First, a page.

Wilson, who now pastors a local church called House of the Lord, has heard the stories of people, like himself, with past felony convictions who are trying to do better but either can’t get past the application process or can’t land a job with advancement opportunities or equitable pay.

Wilson said he has felt overlooked for jobs or stuck in low-paying, temporary positions because of his 15-year-old conviction. The first time it happened was around age 23 or 24, he recalled.

“I was working at Macy’s in Portland, Tennessee,” he said. “I went through the 60-day temp service and they were getting ready to bring me in, hire me and train me for the new job — background (check) came back and they walked me out the door … In that moment, I knew that it would probably just be (jobs in) restaurants, fast food (or) hard labor outside.”

Wilson said over the past 15 years, he’s worked flipping burgers and cutting tobacco on farms, “the stuff that nobody wants to do and the stuff that everybody gets paid the least to do,” he said. “That’s about the only jobs you can have.”

Just last November, he applied for a job at the Salvation Army, a place he’s preached at and volunteered, but didn’t get hired.

“Even the captain at the Salvation Army said ‘Mr. Chris, we want you to work here,’” Wilson recalled. “I went through the entire process — this is the Salvation Army where there are felons and homeless people — but because my background check came back, they had just as many tears in their eyes telling me (they couldn’t hire me) as I had going out the door.”

Wilson said even though he had a good rapport with the local staff, he believes it was the Salvation Army’s corporate hiring standards that kept him out of the running.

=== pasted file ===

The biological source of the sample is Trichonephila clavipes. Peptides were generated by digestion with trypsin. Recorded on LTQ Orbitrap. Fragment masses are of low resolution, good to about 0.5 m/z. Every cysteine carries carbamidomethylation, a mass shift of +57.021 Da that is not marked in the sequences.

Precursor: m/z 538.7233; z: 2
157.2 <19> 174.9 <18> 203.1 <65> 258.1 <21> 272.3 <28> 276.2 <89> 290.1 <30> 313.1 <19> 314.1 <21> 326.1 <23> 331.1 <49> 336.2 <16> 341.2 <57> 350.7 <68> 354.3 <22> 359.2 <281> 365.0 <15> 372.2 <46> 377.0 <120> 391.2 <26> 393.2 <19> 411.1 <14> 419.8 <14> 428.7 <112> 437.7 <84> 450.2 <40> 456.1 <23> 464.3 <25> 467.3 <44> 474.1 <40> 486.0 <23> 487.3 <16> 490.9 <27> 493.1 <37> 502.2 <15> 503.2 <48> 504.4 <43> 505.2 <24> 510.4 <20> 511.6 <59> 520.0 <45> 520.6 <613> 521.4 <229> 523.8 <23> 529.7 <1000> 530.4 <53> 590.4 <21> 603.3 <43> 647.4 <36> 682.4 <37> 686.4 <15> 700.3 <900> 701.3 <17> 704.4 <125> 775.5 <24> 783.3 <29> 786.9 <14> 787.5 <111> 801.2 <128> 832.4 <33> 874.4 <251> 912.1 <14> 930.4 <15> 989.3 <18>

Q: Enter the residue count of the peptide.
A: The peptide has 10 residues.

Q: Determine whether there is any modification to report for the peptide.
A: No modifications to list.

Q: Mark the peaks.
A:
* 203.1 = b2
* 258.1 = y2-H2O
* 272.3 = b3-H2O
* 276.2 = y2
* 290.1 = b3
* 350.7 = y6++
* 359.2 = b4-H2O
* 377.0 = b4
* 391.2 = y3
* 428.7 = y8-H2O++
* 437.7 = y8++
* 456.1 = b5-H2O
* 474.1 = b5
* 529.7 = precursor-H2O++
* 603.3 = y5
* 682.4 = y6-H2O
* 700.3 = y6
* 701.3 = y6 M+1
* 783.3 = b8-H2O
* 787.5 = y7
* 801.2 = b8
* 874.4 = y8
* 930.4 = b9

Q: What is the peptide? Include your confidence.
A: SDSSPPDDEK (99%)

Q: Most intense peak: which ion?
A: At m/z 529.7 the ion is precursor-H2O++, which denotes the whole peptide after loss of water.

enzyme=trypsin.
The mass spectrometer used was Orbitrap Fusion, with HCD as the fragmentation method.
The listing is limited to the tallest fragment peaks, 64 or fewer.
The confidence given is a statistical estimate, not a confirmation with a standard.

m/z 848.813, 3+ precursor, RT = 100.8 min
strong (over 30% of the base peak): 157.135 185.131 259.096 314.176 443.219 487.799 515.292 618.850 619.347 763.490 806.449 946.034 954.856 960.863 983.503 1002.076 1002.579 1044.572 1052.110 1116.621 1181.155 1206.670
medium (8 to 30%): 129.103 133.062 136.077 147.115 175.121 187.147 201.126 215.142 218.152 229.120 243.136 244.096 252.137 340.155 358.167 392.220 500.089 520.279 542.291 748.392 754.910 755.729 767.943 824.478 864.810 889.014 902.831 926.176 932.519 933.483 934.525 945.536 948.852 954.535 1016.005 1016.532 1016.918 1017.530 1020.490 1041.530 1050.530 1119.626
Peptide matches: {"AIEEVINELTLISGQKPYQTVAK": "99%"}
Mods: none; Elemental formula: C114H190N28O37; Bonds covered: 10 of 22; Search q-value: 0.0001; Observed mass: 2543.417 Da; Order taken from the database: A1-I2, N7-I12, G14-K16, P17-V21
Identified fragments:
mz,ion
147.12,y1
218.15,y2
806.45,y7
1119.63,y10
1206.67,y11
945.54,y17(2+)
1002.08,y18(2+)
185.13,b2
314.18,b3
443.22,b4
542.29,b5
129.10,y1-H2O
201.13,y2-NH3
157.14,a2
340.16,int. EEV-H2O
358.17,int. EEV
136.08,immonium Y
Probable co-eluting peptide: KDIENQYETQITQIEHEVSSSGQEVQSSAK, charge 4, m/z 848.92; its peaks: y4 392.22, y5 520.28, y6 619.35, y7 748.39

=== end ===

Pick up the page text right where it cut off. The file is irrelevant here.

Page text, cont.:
When candidates apply for a job, companies can pull their criminal record via the FBI or the Kentucky Administrative Office of the Courts. The information comes from CourtNet, the AOC’s statewide database that collects court information from the local case management system in all 120 Kentucky counties and includes records on felonies dating back to 1978, according to the state courts website. Currently, there’s no timeframe during the hiring process that Kentucky employers have to wait before considering past convictions and criminal history.

The U.S. Equal Employment Opportunity Commission seeks to keep applicants from being discriminated due to their criminal record. The EEOC released an employment guide, which helps employers decide if a prior conviction is related to the job, how long ago the infraction occurred and how to determine the applicant has moved forward in a positive direction since then. Proving discrimination in hiring decisions isn’t easy, and most applicants aren’t going to fight it.

Wilson said hearing “no” after “no” is discouraging to anybody looking for employment but especially someone who believes their past criminal history is standing in the way.

“Once in a blue moon, the good Lord will put somebody in your life that will let you open the door so you can get in,” he said. For him, that somebody was YMCA Outreach Director Angelique Kates Victor. She opened the door because she understood his struggle.

To read Victor's story on how she wanted more for herself and the impact Jobs for Life had in her life, go to the original article here.